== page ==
Nance Boyer: A map of the future leads to a reflection on the past
Five years ago, Cameron University celebrated its centennial anniversary.
At the time, the university recalled its early beginnings as an agriculture high school to commemorate how far it had come. Departments across campus welcomed back alumni to rejoice and remember the past.
However, this sentiment appears to no longer exist.
Nance-Boyer Hall—the oldest building on campus—is falling apart.
With the holes in its basement walls and mold- covered supply closets, a historical monument to Cameron’s legacy is deteriorating. As a result, the building will be no more in as little as a decade.
According to the Campus Master Plan 2025 Executive Summary, the university plans to demolish Nance- Boyer Hall and Conwill Hall to plant new green spaces.
Author of “Pride of the Wichitas: A History of Cameron University” and Professor of History Dr. Sarah Eppler Janda said Nance- Boyer Hall was constructed in 1929 and officially opened in 1930. Students took part in the development and construction of the building.
“When it was constructed, Cameron was growing and had just become a junior college. There was a need for much more space, a new administration building and auditorium. Students participated in building it,” she said.
“Male students were paid 40 cents an hour if they would give up some of their afternoon time to construct the building.”
In the late 1950s, the buildings converged to create classrooms for a budding student population. Since then, besides the loss of its decorative trim and advent of technology, the hall has remained the same. The second floor houses remnants of the former theater and its machinery resides above many ceiling tiles.
Janda said she is amazed at how Nance- Boyer has thrived and stood the test of time.
“It houses so many office spaces and classrooms that one difficulty of tearing it down would be that there isn’t enough space on campus to put those offices and all of those classrooms while they’re building something else,” she said.
In recent years, the building’s neighbor West Hall was demolished and transformed into the Charles S. Graybill, M.D., Courtyard. For Janda, who spent her first year in the building, she was sad to see it reduced to rumble. “It was historic. It was built during the Great Depression,” Janda said. “I liked it. We were closer to our classrooms which meant students were more likely to see us.”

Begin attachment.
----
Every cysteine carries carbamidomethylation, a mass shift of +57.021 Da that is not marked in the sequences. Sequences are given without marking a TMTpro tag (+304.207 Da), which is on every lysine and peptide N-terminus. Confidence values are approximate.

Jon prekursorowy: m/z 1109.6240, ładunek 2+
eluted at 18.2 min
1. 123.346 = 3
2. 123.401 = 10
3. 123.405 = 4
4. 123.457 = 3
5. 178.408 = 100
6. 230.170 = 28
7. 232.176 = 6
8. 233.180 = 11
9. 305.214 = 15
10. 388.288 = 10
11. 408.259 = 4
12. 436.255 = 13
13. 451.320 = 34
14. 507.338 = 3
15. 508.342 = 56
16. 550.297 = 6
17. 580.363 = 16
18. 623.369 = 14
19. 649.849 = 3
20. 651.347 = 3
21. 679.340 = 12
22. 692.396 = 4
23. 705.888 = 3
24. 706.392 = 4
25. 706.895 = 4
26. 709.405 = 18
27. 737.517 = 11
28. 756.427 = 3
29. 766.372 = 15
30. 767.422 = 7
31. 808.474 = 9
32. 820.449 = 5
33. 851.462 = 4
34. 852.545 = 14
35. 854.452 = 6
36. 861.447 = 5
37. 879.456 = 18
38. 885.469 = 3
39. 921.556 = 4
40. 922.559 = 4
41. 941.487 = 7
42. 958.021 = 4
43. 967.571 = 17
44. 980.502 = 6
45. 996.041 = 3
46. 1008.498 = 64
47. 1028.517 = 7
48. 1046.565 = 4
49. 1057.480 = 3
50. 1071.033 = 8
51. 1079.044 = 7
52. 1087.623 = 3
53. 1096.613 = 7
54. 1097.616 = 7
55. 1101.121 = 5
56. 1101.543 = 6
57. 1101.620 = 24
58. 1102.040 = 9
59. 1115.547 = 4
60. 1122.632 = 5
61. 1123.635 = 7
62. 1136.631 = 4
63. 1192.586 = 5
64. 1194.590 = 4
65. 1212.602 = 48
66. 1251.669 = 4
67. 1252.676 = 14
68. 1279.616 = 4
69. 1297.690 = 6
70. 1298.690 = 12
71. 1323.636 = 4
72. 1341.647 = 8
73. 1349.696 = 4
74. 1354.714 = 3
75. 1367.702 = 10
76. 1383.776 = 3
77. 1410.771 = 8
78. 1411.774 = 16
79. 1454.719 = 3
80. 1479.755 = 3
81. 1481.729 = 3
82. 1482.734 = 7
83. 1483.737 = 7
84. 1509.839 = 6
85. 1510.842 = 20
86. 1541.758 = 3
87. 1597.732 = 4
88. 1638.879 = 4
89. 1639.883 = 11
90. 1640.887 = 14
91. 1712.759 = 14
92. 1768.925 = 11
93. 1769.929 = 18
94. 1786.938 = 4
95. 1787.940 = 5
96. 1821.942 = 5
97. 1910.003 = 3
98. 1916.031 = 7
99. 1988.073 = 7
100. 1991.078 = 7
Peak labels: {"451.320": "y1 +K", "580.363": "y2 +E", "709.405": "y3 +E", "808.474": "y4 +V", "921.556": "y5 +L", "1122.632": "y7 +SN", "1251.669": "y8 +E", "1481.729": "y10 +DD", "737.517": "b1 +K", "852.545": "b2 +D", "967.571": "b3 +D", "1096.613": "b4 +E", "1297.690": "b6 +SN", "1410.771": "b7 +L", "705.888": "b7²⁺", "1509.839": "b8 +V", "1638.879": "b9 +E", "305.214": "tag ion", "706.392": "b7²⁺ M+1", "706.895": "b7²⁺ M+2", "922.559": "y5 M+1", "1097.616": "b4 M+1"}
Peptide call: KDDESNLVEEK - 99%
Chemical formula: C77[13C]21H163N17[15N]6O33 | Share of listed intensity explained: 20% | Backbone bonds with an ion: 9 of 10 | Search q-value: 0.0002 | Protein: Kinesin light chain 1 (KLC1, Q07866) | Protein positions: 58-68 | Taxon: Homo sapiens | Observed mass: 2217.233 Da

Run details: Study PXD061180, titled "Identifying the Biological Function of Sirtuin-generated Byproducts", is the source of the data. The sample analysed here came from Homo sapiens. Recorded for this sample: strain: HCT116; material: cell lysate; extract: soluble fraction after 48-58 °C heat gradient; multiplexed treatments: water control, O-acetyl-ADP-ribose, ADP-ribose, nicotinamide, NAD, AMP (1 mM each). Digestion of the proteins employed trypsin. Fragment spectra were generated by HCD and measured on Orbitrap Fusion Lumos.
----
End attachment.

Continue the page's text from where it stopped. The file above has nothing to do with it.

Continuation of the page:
Professor of English Dr. John Morris would prefer to see his home renovated rather than destroyed.
“I think that something will be lost, and that is a shame,” Morris said.
Since 1988, Morris has taught in Nance- Boyer. He said the building has become his second home.
“I know I can find my way around here in the dark,” Morris said. “I probably dream of it.”
Morris said he enjoys the quirks of the old building including the odd mazes and random doors that appear to lead nowhere.
“I do like the character and history of this building. It adds something to the campus. It is quirky and not pre-fab,” he said. “There’s something antiseptic about the newer buildings.” Since he first arrived, Morris said he has seen many changes to Cameron’s campus. Former President Ross’s beautification projects have created an alluring environment, one bringing more and more community members into the university.
“I remember the first year we had the gardens. When students started having their proms here, they would be hanging out by the pond and taking pictures. I thought, ‘this is really wonderful,’” Morris said. “This is what exactly the Bentleys must have thought and what President Ross envisioned: people being here and being excited about being on campus.”
While Morris said he will support and donate to the new building, he would rather see the 85-year- old building remodeled.
“I understand why they are going where they are going,” Morris said, “but I am disappointed.”
Nance- Boyer, with its odd numbering system and poetry written on its bathroom walls, has come to find its way into the hearts and memories of many. Nance-Boyer, with its odd numbering system and poetry written on its bathroom walls, has come to find its way into the hearts of many. In almost 10 years, the memories of those that have laughed, loved and lived in this building will be no more.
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